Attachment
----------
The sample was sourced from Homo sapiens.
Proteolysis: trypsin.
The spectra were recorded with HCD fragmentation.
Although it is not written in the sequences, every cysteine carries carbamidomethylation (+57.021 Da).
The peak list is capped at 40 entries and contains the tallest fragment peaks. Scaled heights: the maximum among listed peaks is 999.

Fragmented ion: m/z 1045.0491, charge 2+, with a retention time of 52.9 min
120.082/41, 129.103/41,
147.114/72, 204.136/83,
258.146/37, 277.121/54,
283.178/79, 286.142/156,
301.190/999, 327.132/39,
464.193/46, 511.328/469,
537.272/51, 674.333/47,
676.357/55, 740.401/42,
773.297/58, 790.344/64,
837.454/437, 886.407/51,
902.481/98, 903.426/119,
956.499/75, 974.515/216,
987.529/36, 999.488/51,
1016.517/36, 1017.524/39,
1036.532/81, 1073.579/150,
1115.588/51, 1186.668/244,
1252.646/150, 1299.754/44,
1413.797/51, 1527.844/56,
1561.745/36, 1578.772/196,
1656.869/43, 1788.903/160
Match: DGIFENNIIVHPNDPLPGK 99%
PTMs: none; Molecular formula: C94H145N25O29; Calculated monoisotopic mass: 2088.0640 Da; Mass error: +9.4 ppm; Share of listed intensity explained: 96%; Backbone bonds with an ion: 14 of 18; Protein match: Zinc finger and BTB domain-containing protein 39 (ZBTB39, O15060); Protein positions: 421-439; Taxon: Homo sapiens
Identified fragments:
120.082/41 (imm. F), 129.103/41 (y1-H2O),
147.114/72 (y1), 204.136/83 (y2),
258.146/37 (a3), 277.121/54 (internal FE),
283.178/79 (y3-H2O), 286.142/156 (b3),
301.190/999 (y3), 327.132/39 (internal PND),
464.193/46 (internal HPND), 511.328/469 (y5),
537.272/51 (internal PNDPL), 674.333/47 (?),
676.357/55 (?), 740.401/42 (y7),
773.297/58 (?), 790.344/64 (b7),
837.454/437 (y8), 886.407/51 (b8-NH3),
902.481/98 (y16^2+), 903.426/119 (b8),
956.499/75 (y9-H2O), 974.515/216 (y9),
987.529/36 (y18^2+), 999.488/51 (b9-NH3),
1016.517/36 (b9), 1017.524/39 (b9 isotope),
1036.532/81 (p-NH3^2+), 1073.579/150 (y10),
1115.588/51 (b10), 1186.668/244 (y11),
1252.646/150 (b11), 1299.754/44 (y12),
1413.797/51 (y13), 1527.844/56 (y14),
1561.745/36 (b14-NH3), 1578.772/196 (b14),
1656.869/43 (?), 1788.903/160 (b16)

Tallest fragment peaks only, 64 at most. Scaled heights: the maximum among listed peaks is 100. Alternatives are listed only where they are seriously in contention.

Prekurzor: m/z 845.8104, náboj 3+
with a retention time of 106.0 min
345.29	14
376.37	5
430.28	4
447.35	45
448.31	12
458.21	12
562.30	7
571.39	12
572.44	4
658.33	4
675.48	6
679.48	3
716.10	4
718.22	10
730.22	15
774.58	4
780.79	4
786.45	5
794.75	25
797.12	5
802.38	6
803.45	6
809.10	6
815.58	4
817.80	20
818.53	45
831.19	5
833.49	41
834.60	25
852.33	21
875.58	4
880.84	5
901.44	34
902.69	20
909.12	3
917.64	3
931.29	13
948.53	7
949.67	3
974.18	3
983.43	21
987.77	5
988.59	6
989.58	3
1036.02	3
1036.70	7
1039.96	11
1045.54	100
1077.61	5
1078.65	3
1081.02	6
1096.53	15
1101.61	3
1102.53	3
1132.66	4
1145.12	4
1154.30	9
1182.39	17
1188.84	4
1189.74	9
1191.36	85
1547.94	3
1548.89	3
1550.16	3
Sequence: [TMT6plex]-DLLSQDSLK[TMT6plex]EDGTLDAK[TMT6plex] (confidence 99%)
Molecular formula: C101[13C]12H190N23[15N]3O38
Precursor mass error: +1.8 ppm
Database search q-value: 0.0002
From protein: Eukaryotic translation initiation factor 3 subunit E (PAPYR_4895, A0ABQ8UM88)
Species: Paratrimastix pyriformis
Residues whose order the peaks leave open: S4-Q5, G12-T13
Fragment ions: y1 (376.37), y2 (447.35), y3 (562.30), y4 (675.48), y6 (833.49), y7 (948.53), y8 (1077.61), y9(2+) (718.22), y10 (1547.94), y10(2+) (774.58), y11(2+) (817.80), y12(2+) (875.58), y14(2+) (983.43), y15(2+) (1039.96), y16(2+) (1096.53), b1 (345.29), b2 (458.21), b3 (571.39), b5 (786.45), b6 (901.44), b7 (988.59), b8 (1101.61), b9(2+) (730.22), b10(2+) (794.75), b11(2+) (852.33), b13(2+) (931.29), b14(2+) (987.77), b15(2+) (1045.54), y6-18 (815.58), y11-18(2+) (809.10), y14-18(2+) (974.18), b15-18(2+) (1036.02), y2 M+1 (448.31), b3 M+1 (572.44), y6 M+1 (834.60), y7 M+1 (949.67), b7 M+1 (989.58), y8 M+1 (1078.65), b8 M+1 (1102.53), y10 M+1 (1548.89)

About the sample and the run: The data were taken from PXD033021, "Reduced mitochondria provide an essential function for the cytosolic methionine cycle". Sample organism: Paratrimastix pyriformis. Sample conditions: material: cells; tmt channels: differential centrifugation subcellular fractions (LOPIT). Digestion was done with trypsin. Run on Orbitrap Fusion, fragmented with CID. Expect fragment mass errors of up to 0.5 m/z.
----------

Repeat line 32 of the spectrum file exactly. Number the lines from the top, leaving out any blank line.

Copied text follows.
258.146/37 (a3), 277.121/54 (internal FE),